On the research side, both the DOE and the USDA also provided funding to companies and universities. In March 2007, the DOE invested $23 million in five projects to develop highly efficient fermentative organisms to convert biomass material to ethanol; the companies and organizations identified for funding included Cargill Inc., Verenium, E. I. du Pont de Nemours and Co., Mascoma, and Purdue University. In June 2007, the DOE and USDA together awarded $8.3 million to 10 universities for biomass genomic research. During that month, the DOE also announced a $375 million investment in three new bioenergy research centers, including the DOE BioEnergy Science Center, the DOE Great Lakes Bioenergy Research Center, and the DOE Joint BioEnergy Institute.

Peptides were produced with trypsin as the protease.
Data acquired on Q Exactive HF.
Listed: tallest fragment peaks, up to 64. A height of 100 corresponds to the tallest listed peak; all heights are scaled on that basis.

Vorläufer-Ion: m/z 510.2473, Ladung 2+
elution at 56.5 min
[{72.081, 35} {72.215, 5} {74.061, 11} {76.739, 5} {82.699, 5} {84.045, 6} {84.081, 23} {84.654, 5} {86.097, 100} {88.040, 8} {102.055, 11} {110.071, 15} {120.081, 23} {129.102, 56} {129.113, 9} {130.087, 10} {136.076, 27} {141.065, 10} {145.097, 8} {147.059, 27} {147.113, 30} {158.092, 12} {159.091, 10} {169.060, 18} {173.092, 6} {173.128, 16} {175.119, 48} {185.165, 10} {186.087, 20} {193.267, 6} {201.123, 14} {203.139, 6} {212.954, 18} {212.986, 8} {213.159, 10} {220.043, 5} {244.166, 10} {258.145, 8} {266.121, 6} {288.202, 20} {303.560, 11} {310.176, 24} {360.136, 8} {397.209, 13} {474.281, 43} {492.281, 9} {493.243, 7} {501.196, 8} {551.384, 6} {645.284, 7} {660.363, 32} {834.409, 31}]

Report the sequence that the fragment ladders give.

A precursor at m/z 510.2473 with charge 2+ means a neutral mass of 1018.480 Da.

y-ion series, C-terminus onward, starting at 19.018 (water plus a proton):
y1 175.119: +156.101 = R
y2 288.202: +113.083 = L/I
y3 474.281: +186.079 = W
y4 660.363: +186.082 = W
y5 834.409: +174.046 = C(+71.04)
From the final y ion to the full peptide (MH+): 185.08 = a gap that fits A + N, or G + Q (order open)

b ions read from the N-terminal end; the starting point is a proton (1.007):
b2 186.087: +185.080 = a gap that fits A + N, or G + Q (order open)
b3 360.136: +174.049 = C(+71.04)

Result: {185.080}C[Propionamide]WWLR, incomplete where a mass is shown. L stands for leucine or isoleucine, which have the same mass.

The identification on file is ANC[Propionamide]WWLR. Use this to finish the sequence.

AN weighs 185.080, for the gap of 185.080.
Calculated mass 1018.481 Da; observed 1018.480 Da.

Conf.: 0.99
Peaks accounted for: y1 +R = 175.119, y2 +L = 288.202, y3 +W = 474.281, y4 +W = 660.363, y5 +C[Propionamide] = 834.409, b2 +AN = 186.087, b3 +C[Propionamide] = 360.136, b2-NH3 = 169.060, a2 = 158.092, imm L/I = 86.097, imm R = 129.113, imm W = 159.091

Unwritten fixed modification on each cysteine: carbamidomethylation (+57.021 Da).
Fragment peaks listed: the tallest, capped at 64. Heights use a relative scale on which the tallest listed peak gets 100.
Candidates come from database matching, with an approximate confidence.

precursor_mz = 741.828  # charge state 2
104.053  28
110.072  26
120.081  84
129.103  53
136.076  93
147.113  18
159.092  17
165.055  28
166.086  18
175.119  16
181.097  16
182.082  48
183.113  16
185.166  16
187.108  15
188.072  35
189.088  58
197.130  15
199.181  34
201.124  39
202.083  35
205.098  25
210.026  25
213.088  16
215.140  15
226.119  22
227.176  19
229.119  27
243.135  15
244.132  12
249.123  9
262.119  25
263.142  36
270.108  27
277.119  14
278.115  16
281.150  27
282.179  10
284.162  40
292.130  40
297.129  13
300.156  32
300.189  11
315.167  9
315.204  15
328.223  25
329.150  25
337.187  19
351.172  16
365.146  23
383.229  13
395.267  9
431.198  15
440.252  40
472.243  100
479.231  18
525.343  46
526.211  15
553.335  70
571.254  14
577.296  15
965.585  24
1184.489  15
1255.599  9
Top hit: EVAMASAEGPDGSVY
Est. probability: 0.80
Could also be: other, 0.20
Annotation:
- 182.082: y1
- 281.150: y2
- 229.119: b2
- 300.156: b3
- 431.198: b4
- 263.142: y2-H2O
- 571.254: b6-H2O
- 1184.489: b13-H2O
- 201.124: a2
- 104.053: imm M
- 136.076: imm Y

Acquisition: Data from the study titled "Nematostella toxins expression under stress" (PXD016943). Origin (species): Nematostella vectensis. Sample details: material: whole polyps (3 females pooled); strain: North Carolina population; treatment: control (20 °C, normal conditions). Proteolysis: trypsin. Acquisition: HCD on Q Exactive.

To close out the year, the DOE awarded $7.7 million in December 2007 to four projects to demonstrate the thermochemical conversion process of biomass-to-biofuels. Then, in February 2008, the DOE invested $33.8 million in four projects to develop improved enzyme systems to convert cellulosic material into sugars suitable for the production of biofuels. The companies identified for funding included DSM Innovation Center Inc. (a partner with Abengoa), Genencor, a division of Danisco A/S, Novozymes A/S, and Verenium.

In March 2008, the DOE and USDA awarded $18 million to 18 universities and research institutes to develop biomass-based products, including biofuels.

To meet renewable fuel standard targets, the U.S. EPA says cellulosic ethanol plant startups must begin in earnest with a few small plants during 2010-'11 and must continue at an increasing pace thereafter with larger plants. The EPA says the rate of growth for the cellulosic ethanol industry should be similar to that of the corn starch-based ethanol industry in recent years.